Tuesday the S&P500 stumbled modestly following last week’s shocking rebound that recovered nearly all of the Brexit losses. We lost 100-points in the two-days after the Brexit, but bounced back over the successive three-days as if nothing happened. That dramatic whipsaw leaves most traders confused and wondering what comes next.
It is fairly obvious why the market sold off after the widely unexpected Brexit vote shocked the world, but even more unexpected was the powerful recovery that pushed us back near all-time highs. If the world is falling apart, shouldn’t the market be reeling? While that was the initial reaction, it didn’t take long for opportunistic traders to realize central banks would respond to this political calamity by pumping even more stimulus into the economy. Any talk of rate hikes was quickly replaced by reassurances of further easy money. It seems market thinks this medicine is more attractive than the Brexit is bad.
But the above analysis assumes all of last week’s buying was thoughtful and rational. While it would reassuring to think that’s the case, the size and speed of the rebound reeks of emotional, reactive, and desperate buying. Anyone who sold or shorted the Brexit headlines quickly came to regret that decision and was forced to rush back into the market. Shorts were squeezed and the imminent close of the second quarter forced money managers to buy back their books ahead of their quarterly reporting. They certainly didn’t want to be the guy who had to explain to investors why they reactively sold at the exact wrong moment. Further proof of this quarter-end phenomena is the frenzied buying ended on the last day of the quarter and July’s prices have been floundering without fresh buyers. Given the way overnight futures are trading, it doesn’t look like things will get any better Wednesday.
None of this should come as a surprise to experienced traders. One-hundred point moves over three-days are clearly not sustainable and bound to run out of steam at any second. Tuesday seemed to be that day for this rebound. Now that we stumbled back under the widely followed and psychologically critical 2,100 level, expect profit-taking and defensive selling to continue replacing last week’s reactive buying. I don’t foresee this turning into a big crash, just a bit of consolidation following last week’s dramatic swings. Two-steps forward, one-step back. Nothing unusual about that.
I shared the following analysis with subscribers early Friday afternoon when the market was up, but the momentum was stalling:
“the time to buy the dip was earlier in the week, not now that we’ve raced 100-points in three-days. If anything, I’m more interested in shorting this strength because over the near-term, moves like these are not sustainable. Most of the short-squeezing and chasing has already happened. Any bear who had a reasonable stop-loss has been chased off by this relentless climb higher. And this afternoon we are running out of momentum as we struggle to find new buyers at the upper end of the Spring’s trading range.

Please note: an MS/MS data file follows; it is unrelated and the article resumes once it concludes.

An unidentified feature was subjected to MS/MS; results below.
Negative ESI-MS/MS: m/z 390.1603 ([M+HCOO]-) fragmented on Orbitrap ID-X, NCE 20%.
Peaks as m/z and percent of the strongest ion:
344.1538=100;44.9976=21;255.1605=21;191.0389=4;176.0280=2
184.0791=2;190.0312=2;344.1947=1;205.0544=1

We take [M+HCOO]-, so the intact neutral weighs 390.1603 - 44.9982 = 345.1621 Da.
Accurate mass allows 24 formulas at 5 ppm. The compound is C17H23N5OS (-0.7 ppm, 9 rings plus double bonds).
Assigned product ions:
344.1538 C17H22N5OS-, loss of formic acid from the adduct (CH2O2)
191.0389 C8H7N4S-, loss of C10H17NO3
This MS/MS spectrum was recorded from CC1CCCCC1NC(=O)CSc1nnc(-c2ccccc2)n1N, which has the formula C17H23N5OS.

I have zero interest in buying the market after we’ve run this far. But a short here could be interesting. Not because I’m bearish this economic environment, but because we priced in an awful lot of optimism the last few days. Invariably sentiment will swing the other way when someone important says the wrong thing. The long-three day weekend means there is even more time for us to stub our toe.”
Looking forward to Wednesday and how to trade this, we tested and held 2,080 support and the 50dma Tuesday. Unfortunately these things are rarely one-day events and if overnight futures accurately predict tomorrow’s open, we will find ourselves slipping under this first line of technical defense. From there the next key level is 2,050 and expect at least temporary support. If we trade sideways in this area for a couple of days, that counts as our step-back and things start looking more optimistic. But if we cannot hold this level, expect another wave of defensive selling to swamp the market and the next stop is the 200dma near 2,025.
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Jani Ziedins (pronounced Ya-nee) is a full-time investor and writer who has successfully traded stocks and options for more than a decade. He earned a B.S. in Mechanical Engineering from the Colorado School of Mines and an MBA and M.S. Marketing from the University of Colorado Denver. His prior professional experience includes manufacturing engineering at Fortune 500 companies, structural engineering, small business consultant, collegiate instructor, and managing investment real estate. He is now fortunate enough to trade full-time from home, affording him the luxury of spending extra time with his wife and two young children.